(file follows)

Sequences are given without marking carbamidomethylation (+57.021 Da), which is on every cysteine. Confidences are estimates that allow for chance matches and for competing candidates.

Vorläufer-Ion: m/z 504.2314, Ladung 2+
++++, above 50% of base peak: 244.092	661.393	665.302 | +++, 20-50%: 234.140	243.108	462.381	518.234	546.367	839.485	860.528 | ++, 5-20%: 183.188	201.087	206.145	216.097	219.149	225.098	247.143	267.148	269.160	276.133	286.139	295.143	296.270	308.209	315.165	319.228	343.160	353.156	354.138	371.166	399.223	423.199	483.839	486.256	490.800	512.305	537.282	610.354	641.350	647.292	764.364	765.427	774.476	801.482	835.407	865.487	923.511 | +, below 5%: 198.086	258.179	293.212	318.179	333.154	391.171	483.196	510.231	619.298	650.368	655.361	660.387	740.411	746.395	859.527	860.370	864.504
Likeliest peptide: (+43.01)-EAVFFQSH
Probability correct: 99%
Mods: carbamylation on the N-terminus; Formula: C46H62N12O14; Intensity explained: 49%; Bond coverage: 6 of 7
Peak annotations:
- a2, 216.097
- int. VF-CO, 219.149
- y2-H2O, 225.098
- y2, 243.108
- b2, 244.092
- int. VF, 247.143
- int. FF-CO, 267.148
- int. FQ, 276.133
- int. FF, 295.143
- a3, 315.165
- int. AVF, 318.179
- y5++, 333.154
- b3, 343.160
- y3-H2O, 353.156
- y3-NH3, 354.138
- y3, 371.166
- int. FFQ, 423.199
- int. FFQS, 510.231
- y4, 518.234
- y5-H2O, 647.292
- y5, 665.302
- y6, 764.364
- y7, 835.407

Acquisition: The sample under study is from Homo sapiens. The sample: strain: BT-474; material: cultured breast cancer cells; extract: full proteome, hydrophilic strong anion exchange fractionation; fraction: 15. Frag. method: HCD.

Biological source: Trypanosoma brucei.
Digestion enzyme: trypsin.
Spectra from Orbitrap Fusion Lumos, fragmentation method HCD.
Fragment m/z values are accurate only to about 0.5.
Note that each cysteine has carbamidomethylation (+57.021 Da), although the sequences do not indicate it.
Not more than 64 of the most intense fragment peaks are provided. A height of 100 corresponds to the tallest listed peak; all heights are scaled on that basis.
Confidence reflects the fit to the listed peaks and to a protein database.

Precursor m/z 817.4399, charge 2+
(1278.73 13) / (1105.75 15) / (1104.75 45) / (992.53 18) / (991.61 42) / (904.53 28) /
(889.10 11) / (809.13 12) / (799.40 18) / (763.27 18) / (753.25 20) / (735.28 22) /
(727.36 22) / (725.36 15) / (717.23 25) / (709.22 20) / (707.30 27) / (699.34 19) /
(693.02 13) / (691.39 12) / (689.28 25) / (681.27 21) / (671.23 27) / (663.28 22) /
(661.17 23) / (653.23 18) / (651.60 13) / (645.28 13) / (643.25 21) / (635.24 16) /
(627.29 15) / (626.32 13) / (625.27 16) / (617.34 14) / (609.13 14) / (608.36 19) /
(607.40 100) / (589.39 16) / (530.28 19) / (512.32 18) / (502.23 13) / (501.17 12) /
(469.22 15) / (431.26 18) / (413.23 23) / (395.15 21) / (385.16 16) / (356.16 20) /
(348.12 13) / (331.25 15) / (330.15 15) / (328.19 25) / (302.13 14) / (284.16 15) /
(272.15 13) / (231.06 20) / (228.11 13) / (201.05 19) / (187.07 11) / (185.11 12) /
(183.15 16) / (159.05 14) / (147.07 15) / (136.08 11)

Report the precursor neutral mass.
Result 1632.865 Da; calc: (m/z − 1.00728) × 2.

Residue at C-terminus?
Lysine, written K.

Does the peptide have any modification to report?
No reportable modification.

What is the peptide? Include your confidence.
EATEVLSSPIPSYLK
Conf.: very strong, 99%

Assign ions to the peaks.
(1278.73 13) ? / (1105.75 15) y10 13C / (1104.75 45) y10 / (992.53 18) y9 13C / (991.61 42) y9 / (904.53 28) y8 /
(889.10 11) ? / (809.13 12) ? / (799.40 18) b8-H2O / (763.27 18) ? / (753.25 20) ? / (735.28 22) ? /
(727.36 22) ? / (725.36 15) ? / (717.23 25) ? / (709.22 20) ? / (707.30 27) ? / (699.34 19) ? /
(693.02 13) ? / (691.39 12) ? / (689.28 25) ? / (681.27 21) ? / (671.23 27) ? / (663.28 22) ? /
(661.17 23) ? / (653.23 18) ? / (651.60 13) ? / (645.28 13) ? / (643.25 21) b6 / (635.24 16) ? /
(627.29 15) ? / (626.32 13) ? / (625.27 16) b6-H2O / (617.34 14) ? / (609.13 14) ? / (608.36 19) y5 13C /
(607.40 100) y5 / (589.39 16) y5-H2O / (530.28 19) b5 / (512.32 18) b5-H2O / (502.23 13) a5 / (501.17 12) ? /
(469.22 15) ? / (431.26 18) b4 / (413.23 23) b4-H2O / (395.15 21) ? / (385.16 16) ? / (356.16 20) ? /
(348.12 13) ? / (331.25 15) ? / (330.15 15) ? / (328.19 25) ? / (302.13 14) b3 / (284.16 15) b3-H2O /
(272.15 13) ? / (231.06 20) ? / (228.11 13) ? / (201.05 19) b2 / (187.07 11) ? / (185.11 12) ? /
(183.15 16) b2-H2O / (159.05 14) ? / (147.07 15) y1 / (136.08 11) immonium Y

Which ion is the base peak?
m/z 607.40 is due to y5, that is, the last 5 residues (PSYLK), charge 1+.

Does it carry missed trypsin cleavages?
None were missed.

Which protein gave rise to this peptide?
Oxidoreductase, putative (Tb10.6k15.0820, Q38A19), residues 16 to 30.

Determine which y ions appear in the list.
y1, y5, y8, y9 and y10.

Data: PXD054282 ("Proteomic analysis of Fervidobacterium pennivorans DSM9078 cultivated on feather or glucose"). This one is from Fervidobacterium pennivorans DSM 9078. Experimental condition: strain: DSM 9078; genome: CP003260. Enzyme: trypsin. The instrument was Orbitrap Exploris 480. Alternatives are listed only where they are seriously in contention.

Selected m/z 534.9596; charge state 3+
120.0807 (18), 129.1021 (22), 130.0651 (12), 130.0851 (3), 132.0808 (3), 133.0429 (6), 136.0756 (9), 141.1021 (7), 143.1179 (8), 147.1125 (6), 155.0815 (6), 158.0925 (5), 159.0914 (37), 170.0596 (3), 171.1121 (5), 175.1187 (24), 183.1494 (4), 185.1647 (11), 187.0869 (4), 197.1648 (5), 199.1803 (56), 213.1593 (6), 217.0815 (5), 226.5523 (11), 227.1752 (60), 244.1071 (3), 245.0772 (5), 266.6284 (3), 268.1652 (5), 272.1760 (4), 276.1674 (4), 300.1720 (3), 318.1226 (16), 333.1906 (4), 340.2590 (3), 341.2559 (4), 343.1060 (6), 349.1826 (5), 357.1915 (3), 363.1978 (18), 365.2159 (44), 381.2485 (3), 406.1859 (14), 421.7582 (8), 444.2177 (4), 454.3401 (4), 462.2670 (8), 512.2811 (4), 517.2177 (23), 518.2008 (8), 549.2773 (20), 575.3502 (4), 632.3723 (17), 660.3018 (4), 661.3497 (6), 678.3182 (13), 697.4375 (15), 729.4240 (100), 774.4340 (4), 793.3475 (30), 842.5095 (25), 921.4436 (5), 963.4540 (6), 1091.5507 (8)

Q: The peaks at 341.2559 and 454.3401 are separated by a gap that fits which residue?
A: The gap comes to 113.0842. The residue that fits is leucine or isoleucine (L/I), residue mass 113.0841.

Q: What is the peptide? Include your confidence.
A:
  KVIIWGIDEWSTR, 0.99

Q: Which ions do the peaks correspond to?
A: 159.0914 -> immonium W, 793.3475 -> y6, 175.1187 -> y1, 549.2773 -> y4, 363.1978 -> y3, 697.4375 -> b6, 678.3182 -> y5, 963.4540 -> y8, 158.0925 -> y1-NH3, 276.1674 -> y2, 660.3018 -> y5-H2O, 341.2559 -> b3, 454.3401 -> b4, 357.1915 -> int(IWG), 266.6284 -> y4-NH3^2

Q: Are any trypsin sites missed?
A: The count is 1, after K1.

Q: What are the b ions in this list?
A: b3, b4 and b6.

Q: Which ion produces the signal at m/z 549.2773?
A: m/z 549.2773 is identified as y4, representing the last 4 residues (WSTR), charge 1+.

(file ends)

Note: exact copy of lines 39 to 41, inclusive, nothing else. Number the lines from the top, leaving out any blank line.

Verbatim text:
Precursor m/z 817.4399, charge 2+
(1278.73 13) / (1105.75 15) / (1104.75 45) / (992.53 18) / (991.61 42) / (904.53 28) /
(889.10 11) / (809.13 12) / (799.40 18) / (763.27 18) / (753.25 20) / (735.28 22) /